Meet the #C2VInitiative Startups On the Forefront of Carbontech

The three-year Carbon to Value (C2V) Initiative—a partnership among Greentown Labs, Urban Future Lab, and the Fraunhofer USA TechBridge Program—is creating a first-of-its-kind collaborative ecosystem for carbontech startups and leading corporations with the end goal of making carbontech cost-effective and achieving its deployment at scale.

“We are doing nothing short of jump-starting a new industry,” Pat Sapinsley, managing director of Urban Future Lab, told an audience of hundreds of climate champions gathered for the initiative’s kickoff event this May.

The C2V Initiative received more than 130 applications from 26 countries, representing a wide variety of carbontech innovations, with carbon utilization product and process innovations and carbon capture and carbon sequestration solutions as the most prominent topic areas.

At the C2V Initiative Kickoff, we were proud to showcase the program’s Carbontech Leadership Council and introduce the 10 incredible, game-changing startups selected to participate in the first cohort.

“The 10 young companies that have been selected to be part of our C2V Initiative inaugural accelerator cohort are attacking the challenges of carbon capture, utilization, and sequestration from many different directions,” Greentown Labs CEO Emily Reichert said at the kickoff. “I’d like to applaud all of these pioneering carbontech startups. We are excited to work closely with them over the next six months.”

Get to know the startups below!

Air Company (New York City, U.S.) transforms CO2 from the atmosphere into high-purity alcohols that can be used across a variety of consumer verticals, including spirits, fragrance, sanitizer, cleaning products, and even fuel.

Carbfix (Reykjavík, Iceland) provides a natural and permanent carbon storage solution by turning CO2 into stone underground.

CarbonFree (San Antonio, U.S.) has commercial technologies that capture and convert industrial CO2 emissions into minerals for sale or storage.

CarbonQuest (New York City, U.S.) provides decarbonization technologies and solutions for buildings with a focus on modular carbon capture. CarbonQuest’s unique, patent-pending approach to utilizing carbon capture in buildings that use natural gas for heating, hot water, and/or adsorptive chilling can reduce a building’s emissions by 50 percent or more.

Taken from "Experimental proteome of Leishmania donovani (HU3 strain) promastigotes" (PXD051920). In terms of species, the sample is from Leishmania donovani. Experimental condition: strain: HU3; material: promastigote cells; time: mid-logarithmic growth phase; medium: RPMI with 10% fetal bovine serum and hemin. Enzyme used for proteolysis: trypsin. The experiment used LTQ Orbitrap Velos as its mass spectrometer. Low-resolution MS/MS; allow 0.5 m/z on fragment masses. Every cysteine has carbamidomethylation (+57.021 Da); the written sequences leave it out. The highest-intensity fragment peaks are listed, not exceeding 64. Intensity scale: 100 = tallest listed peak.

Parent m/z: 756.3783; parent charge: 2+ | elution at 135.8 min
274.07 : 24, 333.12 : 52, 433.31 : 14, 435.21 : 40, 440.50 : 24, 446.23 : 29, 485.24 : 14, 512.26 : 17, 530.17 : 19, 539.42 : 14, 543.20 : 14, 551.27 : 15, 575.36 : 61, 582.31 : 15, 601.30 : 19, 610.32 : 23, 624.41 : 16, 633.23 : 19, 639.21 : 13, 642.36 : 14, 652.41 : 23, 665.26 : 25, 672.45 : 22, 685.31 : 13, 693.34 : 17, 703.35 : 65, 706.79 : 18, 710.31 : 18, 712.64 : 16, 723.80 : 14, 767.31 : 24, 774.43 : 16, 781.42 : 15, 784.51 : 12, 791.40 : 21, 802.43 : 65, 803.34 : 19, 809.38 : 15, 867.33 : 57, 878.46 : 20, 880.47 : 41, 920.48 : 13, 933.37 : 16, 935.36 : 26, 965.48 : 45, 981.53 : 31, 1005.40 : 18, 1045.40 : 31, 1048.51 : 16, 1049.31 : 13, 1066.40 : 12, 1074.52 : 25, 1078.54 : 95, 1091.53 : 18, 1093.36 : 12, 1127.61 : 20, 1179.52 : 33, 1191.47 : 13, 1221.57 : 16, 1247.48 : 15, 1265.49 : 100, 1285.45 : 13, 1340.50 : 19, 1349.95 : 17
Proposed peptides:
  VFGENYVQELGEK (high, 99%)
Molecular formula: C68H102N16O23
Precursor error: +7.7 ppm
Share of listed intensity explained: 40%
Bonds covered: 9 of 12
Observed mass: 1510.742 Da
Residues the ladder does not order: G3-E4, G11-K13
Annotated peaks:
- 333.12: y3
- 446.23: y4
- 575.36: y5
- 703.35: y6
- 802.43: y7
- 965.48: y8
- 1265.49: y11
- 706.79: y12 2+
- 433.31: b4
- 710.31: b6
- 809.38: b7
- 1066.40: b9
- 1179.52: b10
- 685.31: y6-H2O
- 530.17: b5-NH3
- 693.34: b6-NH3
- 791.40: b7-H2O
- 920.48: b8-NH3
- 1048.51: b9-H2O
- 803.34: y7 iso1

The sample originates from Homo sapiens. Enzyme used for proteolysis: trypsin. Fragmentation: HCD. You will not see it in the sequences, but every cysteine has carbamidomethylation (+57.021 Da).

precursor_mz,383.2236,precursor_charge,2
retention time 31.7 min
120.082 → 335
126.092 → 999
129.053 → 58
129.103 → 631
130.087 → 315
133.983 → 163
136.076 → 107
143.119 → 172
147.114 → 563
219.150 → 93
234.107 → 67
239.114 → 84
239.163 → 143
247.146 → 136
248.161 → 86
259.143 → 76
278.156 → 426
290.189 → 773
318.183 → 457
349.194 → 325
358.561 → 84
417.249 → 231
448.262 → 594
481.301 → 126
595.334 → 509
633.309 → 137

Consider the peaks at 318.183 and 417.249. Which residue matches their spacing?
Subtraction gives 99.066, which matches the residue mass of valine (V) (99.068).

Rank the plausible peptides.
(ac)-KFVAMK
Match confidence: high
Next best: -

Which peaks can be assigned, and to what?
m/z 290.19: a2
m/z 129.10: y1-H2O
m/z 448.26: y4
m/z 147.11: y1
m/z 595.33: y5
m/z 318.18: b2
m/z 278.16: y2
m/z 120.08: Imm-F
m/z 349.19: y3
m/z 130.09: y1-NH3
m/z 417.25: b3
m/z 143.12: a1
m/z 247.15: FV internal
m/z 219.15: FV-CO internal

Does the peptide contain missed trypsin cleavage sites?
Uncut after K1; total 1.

Cemvita Factory (Houston, U.S.) applies synthetic biology to reverse climate change through engineering microbes to use CO2 or methane as a feedstock for the production of carbon-negative industrial chemicals, such as ethylene.

CERT (Toronto, Canada) converts CO2 to chemicals such as ethylene via electrolysis. Rather than making basic chemicals from fossil fuels, CERT can recycle carbon emissions to generate drop-in chemical building blocks. This process has the potential for over 1 GT of annual emission reductions.

Made of Air (Berlin, Germany) is a carbon-negative materials company that takes low-value wood waste and transforms it into high-value, carbon-negative thermoplastics.

Mars Materials (Oakland, U.S.) places captured CO2 into plastics and carbon fibers by converting waste-CO2 into acrylonitrile and drastically improving the resource-intensive acrylonitrile production process used to create electronics, clothes, and carpets.

Patch (San Francisco, U.S.) is a platform for negative emissions. Its API allows customers to measure, and compensate for their unavoidable emissions programmatically by connecting them with a selection of carbon removal projects and traditional offsets.

Planetary Hydrogen (Dartmouth, Canada) combines hydrogen production with CO2 sequestration via ocean air capture. Its patented geo-electrochemical process produces a base that is used as a source of alkalinity, which when added to the ocean, enhances the ocean’s natural ability to take up atmospheric carbon.